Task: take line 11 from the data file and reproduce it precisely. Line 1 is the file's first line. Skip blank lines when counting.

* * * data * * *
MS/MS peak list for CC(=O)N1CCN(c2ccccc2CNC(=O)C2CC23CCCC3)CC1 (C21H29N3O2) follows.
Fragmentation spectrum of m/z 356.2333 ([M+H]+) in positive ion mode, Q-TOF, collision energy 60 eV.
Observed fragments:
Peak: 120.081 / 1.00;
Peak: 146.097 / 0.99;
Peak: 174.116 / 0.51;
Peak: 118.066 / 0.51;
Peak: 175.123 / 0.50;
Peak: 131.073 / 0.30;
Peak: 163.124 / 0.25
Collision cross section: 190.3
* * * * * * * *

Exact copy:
Collision cross section: 190.3